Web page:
A Bird’s Eye View
I found this goldfinch nest in the centre of a small hawthorn tree. The home for its eggs was protected by sharp thorns ten centimeter long. Nobody, not a crow, not a racoon was going to reach past the savage protection offered by the tree.
Inside, the woven grass cup was lined with the soft, white down of thistle seeds. The nest was warm and cozy as well as safe.
As I imagined the goldfinch sitting on the nest with its eggs cradled by thistle down, I thought about how much I dislike thistles. When the rosettes sprout in my garden, I have to wear gloves to pull them out or my skin erupts in red blotches. In the sheep pasture, they grow along the fences and become three foot high walls. When you get too close, the plant can sting even through tough jeans.
Our sheep will not eat thistles until long after they have gone to seed, so they are clipped by us so they do not take over. Because they grow between rocks and around the rail fences, we cut them by hand with a line trimmer. By the time the job is done, my hands are shaking, and I am covered with a sticky, prickly green paste.
As I imagined the goldfinch weaving its way between the thorns of the tree to reach the nest, as I pictured the fledglings hoping out onto the branches for the first time, I thought about how much I dislike hawthorn trees. I bump my head on the thorns when I am picking wild grapes in the fence rows in the fall. We have flattened tractor tires by running over fallen branches in the spring. If we try to take down a tree that is reaching into the field, heavy gloves and an extra layer of clothing are required because the thorns will dig into our skin and those wounds get infected.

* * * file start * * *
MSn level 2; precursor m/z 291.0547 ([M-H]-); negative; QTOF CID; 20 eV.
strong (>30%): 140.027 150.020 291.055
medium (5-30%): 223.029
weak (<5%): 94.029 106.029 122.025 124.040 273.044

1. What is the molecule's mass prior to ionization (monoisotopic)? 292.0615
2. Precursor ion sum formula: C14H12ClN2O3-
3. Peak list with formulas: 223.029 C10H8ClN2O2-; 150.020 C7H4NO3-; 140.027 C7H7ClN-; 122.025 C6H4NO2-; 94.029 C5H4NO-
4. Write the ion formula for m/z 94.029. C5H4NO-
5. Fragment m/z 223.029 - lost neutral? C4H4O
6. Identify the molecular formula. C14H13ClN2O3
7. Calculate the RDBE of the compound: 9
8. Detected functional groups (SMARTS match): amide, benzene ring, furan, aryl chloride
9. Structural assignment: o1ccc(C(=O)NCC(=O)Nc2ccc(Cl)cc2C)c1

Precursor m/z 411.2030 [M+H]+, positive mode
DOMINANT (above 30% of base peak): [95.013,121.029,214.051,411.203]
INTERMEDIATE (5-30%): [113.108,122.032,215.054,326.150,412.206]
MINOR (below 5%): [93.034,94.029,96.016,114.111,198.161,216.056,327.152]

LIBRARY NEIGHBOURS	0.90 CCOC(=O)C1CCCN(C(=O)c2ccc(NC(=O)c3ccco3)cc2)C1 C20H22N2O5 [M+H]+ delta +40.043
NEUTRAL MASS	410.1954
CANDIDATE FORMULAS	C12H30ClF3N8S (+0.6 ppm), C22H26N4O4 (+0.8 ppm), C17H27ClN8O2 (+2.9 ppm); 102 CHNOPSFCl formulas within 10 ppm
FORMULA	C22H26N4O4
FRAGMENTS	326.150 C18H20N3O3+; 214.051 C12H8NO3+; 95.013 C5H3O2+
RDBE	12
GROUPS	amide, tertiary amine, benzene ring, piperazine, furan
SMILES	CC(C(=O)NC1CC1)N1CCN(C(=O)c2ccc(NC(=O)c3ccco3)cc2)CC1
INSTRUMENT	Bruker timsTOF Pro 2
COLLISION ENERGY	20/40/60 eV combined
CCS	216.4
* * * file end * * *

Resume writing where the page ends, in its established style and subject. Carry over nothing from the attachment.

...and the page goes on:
However, as much as I dislike thistles and hawthorns, this goldfinch made good use of both. Its nest made me rethink my view of these plants that proliferate on our farm. Both have a place.
The thing is the goldfinch and I see creation differently. We can look at the same pasture but we make a different judgement on what we see. I need to learn that my perspective is not the only one and not the most important one.
Humans tend to forget that we are part of the web not in charge of it. We decide what we want in our lawn or on our farm and then use every technique at our disposal to shape the land into what we think it should be like.
If instead we take a moment to see the landscape from the perspective of another creature, we will see something different. When I see a mosquito, I swat it; frogs and dragonflies see dinner.
Every creature has its place. We have moved some from their natural habitat and disturbed the balance–long horn ash beetles and purple loosestrife would be examples of that mistake. But the more common error is to assume that our perspective is the natural one, the important one. We forget that when we make our interest trump, there are creatures who go hungry.